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Scorpions out to make a point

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© Richard Gillard/Acorn Newspapers
Camarillo High senior middle blocker Danny Reilly, left, and junior opposite Evan Yoshimoto meet at the net during Wednesday’s workout. © Richard Gillard/Acorn Newspapers
Like drinking Red Bull at a NASCAR race, it was extreme energy from start to finish.

There was chest pounding and primal screams.

Shots whizzed by like Scud missiles while players and coaches crashed to the hardwood floor.

A high-stakes game of high school volleyball, you ask? No, man, we’re talking about practice. Not a game—practice.

“We try to keep practice as intense as possible,” said Camarillo High senior setter Jesse Flitt.

“We want to keep our intensity up at all times. It pushes us and, obviously, when our coaches are on the floor, we want to hit the ball as hard as we can, right at them.”

The Camarillo boys’ volleyball team is taking no prisoners this season.

Winners of two preseason tournaments— a first for any varsity volleyball program in school history—the Scorpions (18-2 prior to Thursday’s nonleague match against Buena, and that record includes one-game tournament matches) have their sights set on capturing the team’s first Pacific View League crown since 2008.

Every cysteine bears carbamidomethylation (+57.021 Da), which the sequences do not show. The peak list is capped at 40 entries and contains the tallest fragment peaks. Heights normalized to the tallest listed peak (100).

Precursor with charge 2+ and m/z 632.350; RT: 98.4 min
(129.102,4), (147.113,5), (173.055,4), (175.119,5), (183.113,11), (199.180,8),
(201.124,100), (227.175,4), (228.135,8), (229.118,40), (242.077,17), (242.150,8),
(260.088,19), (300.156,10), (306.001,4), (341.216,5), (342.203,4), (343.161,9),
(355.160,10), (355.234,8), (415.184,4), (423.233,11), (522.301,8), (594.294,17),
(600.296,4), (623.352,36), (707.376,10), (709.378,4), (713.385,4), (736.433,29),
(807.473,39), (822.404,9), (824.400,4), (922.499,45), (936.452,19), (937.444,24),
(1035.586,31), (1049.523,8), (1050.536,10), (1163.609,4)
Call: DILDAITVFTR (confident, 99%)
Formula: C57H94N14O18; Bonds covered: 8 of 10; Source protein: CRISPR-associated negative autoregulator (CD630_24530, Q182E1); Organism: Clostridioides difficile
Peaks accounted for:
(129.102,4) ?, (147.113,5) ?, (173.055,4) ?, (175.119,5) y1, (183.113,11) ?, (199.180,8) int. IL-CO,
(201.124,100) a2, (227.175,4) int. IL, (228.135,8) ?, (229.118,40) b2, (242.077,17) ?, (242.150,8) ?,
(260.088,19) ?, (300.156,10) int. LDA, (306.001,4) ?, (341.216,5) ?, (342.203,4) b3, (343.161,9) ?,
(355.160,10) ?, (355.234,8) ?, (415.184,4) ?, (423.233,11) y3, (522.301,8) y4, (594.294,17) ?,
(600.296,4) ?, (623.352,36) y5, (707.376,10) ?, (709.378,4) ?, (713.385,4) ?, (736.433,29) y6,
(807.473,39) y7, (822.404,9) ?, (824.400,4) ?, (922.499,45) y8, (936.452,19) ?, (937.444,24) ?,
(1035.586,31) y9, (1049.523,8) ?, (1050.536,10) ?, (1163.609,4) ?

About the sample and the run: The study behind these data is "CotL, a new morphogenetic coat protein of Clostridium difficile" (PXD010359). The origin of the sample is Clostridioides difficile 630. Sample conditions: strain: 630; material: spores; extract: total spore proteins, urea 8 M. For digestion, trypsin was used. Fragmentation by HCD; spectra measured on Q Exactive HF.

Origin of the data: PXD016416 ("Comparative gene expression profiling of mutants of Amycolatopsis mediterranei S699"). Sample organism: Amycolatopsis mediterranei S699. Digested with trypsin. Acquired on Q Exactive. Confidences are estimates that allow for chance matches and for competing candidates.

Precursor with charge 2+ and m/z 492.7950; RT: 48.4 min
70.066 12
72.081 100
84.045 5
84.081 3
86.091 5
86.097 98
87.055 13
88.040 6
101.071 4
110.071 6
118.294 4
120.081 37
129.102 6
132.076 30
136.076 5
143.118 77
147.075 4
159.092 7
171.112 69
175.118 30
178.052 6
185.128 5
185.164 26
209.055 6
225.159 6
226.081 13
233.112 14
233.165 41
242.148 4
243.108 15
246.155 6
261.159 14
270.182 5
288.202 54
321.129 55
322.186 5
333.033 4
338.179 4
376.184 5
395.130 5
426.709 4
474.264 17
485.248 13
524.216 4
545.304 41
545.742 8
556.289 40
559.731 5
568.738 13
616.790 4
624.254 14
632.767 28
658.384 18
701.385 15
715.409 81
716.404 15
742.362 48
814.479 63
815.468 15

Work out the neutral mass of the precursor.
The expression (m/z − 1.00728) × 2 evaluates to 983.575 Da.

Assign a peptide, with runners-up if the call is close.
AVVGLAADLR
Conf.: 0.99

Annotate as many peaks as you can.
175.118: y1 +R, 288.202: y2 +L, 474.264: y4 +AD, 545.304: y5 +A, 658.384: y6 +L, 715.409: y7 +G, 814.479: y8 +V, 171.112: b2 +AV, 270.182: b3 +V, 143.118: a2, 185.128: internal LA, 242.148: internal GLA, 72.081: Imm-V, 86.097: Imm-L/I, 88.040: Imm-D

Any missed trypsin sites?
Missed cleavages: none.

During Monday’s workout, head coach Rob Vandermay and assistants Steve Yoshimoto and Matt Dawson joined the ACHS players on the court for an epic scrimmage.

The old guard held its own as the young bucks went back and forth, the pressure rising with each passing point. No one wanted to lose, even though nothing substantial was at stake.

Power, precision, patience, focus, fire, effort and instruction— the Scorpions’ entire bag of tricks was on display as a cool breeze blew through the ACHS gymnasium.

“It’s fun for the coaches to get out there and compete with the guys,” said Vandermay, now in his 15th season guiding the Camarillo varsity program.

“Plus, when you have a small roster like we do, sometimes you need extra bodies to fill out the numbers.”

Make no mistake, Camarillo has all the pieces in place to not only win a league championship but also compete for CIF-Southern Section Division 3 hardware.

The Scorpions are ranked No. 8 in the latest CIF- SS Division 3 coaches’ poll.

Of the 10 players on Camarillo’s roster, five are listed at 6-foot-3 or taller.

Senior Danny Reilly and junior JT McGinley clog the middle. Reilly, a soft-spoken standout who competed for the basketball squad, measures in at 6-foot-6. McGinley is 6-foot-3.

Getting kills past the Camarillo duo is akin to trying to dunk on the Houston Rockets circa 1984, when Ralph Sampson and Hakeem Olajuwon were patrolling the paint. It’s physically possible, but highly unlikely.

“In general, I can get a lot higher than most of the middle blockers we face,” said Reilly, a three-year varsity member. “With our size, it makes it easier to hit over most people and get better angles on blocking shots. It can be a big advantage for us.”

Seniors Shaun York and Christian Van Ouwerkerk start at outside hitter. Kendall Jensen, another senior, adds quality depth to the position.